Last night, as I ate freshly-made pesto with home-made bread, I watched a movie which impressed me deeply, the 1955 film The Night Of The Hunter. Charles Laughton directed this dark film, and the amazing cinematography of Stanley Cortez has the feel of German Expressionist movies of the 1920s.

Robert Mitchum’s performance as the evil and psychotic preacher is the role of a lifetime. Shelley Winters shines as a widow who falls under the preacher’s spell.

This review of the film effectively explains its power, even fifty-seven years later:

Noir of the Week article

You can watch the movie in seven parts on Youtube; here’s the first fourteen minutes.



An Amazing MRI Video

A French woman named Xea Baudoin posted this video on Google+. She introduced it with this description:

Ancient Asian statue of Buddha was processed through MRI and a hidden treasure was found inside: pearls…


I’d love to see how this was done!


B&W Ice Cream

I love this film produced by Louis C.K. It incorporates all sorts of tropes and ideas from old B&W movies, and the music is so appropriate. Swirl it all together, add a potent dose of surrealism, and the result is a very good short film:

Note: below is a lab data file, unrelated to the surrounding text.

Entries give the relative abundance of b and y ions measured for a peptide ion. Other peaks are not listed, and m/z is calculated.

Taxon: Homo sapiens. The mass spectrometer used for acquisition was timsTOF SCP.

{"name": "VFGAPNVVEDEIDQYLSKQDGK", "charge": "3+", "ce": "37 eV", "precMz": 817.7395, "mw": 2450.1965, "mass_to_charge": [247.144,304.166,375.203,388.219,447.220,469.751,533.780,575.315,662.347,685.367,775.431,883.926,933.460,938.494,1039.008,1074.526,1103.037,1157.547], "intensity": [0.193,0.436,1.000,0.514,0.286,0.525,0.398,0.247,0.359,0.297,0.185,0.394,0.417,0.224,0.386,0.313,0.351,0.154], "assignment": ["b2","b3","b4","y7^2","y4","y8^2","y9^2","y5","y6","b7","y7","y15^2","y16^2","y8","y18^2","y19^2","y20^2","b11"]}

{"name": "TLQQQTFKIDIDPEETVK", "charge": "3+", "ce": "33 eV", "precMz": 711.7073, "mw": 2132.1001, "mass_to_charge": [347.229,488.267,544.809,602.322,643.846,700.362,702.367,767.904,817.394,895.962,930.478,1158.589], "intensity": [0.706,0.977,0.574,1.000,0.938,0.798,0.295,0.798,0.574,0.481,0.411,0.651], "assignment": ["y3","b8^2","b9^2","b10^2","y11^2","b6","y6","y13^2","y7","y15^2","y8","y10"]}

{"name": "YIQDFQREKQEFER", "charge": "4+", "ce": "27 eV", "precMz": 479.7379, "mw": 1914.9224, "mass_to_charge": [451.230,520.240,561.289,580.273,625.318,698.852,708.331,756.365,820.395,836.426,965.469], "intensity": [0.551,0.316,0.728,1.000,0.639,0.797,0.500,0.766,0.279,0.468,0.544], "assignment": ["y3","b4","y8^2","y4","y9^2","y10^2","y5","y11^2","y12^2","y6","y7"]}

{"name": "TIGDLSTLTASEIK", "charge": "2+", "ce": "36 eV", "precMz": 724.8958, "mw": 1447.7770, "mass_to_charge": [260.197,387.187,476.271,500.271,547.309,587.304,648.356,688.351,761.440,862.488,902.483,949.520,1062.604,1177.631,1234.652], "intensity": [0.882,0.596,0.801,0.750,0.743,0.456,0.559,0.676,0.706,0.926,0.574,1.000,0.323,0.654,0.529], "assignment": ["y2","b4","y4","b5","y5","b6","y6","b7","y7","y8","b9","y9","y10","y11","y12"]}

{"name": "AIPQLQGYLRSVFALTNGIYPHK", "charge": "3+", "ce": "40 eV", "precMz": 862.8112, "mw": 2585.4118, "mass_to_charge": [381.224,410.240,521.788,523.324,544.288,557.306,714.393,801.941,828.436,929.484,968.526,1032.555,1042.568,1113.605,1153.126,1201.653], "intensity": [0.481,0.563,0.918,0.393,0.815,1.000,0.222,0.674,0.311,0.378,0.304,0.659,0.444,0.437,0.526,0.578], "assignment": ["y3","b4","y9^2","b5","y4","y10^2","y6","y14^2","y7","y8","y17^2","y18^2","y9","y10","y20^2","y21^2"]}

Louis C.K. plays the flower vendor, and the other actors are first-rate.

Another one, a rather weird parody of old Western movies:




How many times have you seen an auroral display? I’ve seen just three good ones in my life.

The first one I saw was when I was a boy in Cedar Rapids, Iowa. I recall the whole family out in the yard gazing up at the night sky. The next one was on a drive back from St. Louis, after a rock concert my friend John H. and I attended. I think it was a Frank Zappa performance — we were quite lucky to see the man play with his band before he died.

The third was a display I saw during my years in Knox County, Missouri.

Here’s a time-lapse video from the latitude of seventy degrees north:

[vimeo w=400&h=225]

The Aurora from TSO Photography on Vimeo.


Musical Comedy

I loved this, a joint effort of Jon Stewart and Stephen Colbert, a musical encounter between a Christian and a Jew:


Thanks go to my old friend Mark Nemoyten for posting this on FB!


Musical Androgyny

Way back in the early 1970s I was living in a commune in Quincy, Illinois. The commune was about half gay. One day Kevin, who died several years ago, brought home a vinyl LP of David Bowie music. I was suspicious of a lot of the gay-favored music, which tended towards flamboyant show-tunes and such, but the album, Hunky Dory, just blew me away. I thought, “Man! What’s with those Brits and their interpretations of American pop? So the Beatles weren’t a one-off thing?”

This tune was and still is one of my favorites:


This one from a couple of years later recently resurfaced after being lost for decades:


Thanks go to Crystal Rehula for this link!